By Teachers, For Teachers
World Health Day is a global awareness day that is celebrated every year on April 7th to commemorate the founding of the World Health Organization. With all that is going on in the world today, we as teachers need to review the importance of living a healthy lifestyle. It’s a great day for students to get out of their seats and get their blood pumping or enjoy some much need meditation to help with their anxiety. Whether you are in the classroom or teaching your students virtually, these activities will help to promote world health.
What is World Health Day?
World Health Day marks the anniversary of the World Health Organization, which was founded in 1948. The World Health Organization (WHO) is the leading global health authority within the United Nations. The purpose of the organization is to control health and communicable diseases across the globe. The WHO uses their anniversary not only as a day of celebration, but as an opportunity to highlight a current global health priority. For World Health Day 2020, the theme will shine light on the vital role that nurses and midwives play in providing health care around the world.
World Health Day Activities for Kids
World Health Day is the perfect opportunity to educate our students on a variety of health-related issues. Here are a few activities that you can do in the classroom or pass them on to students to do at home.
According to the World Health Organization fact sheet, nurses and midwives account for nearly half of the global health workface. Today, nurses are leaving their families who are quarantined at home to be on the frontline and help care for the ill who have been infected with the Coronavirus. Encourage students to the take the time to thank a nurse. Students can handwrite a thank you note and send it to a nurse they know or mail it to a local hospital. Students can also utilize social media to thank a nurse and attach the hashtag #supportnursesandmidwives.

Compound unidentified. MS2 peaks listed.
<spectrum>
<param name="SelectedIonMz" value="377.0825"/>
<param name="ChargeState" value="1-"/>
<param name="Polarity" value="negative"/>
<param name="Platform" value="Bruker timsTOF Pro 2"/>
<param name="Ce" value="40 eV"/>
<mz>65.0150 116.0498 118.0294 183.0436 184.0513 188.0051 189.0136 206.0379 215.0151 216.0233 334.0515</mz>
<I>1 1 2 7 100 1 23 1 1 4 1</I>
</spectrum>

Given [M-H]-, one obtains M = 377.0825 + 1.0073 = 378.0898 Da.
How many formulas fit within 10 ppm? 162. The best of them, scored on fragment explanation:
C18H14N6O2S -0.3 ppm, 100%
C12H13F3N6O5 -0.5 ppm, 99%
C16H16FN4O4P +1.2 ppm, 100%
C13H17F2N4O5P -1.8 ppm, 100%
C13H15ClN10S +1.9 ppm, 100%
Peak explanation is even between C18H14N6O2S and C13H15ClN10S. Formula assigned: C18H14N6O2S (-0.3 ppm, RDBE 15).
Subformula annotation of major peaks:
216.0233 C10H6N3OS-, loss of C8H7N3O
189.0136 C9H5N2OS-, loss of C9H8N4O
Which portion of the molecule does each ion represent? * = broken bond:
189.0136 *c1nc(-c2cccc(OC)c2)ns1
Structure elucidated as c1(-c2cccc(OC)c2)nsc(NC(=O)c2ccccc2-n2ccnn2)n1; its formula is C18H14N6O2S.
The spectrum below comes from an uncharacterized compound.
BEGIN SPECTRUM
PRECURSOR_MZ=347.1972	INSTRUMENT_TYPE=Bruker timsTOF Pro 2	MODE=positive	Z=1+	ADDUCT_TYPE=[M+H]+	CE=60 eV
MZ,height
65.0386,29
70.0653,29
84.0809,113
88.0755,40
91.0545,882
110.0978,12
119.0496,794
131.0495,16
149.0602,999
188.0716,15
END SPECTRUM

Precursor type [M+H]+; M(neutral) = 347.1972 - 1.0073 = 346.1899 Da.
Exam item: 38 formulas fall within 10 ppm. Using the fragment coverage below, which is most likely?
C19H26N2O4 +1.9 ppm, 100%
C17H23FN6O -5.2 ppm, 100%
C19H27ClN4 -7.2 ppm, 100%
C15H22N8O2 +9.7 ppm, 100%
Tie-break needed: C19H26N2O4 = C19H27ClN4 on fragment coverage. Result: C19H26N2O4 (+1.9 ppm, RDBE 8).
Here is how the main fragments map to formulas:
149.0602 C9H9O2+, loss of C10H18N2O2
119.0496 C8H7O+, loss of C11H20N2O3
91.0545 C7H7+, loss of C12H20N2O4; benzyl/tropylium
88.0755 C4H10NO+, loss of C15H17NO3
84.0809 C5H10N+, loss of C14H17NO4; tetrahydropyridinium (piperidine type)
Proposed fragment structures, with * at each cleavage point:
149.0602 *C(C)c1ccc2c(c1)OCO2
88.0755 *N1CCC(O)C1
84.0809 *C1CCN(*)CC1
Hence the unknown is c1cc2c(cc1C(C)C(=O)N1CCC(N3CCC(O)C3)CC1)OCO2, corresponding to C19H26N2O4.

Exercise is a very important component in staying healthy. When children are cooped up in the classroom or stuck inside their houses because of the Coronavirus, encourage them to get up and get moving (while at a safe distance apart from others). A hike is the perfect outdoor exercise because not only are you in nature and breathing in fresh air, but you’re also getting your blood flowing which raises your heart rate and your mood, says Harvard Medical School.
Instruct students to brainstorm ideas on how they can raise awareness about a specific health issue. This can be an issue that is close to their heart or something more general, like healthy eating or staying fit. Students can create a brochure, make a video, or even create a social media campaign. This is a great activity that students can do at home or virtually.
Promoting world health isn’t just about diet and exercise, it’s about promoting mental health as well. In these trying times, students may be feeling anxious because their normal everyday routine has been uprooted by the Coronavirus. To help combat some of that anxiety, students can practice mindful meditation. MindYeti and Headspace are two great tools that can be used both inside and outside of the classroom. MindYeti helps calm students by using animated videos and interesting soundscapes while Headspace uses a soothing voice to help calm students’ thoughts and settle them down.
Just as cars need fuel to run properly, our bodies need healthy food to function at their best. It’s important that students learn how nutrition affects their health and how eating the proper foods can not only make them feel better but keep them healthy. A few ways students can do this is by creating a balanced meal of their own. They can scour through grocery ads and magazines and create a healthy meal on a paper plate. They can get ideas by going to Choosemyplate.gov. Another idea is for students to keep a food diary. Since most students are quarantined at home, now is the perfect time to record everything they consume to see if their diet compares to that of the national guidelines.
The World Health Organization needs our support now more than ever. Take the time to teach or share these activities so students can understand that our health is our wealth.
Janelle holds an M.S. in Education.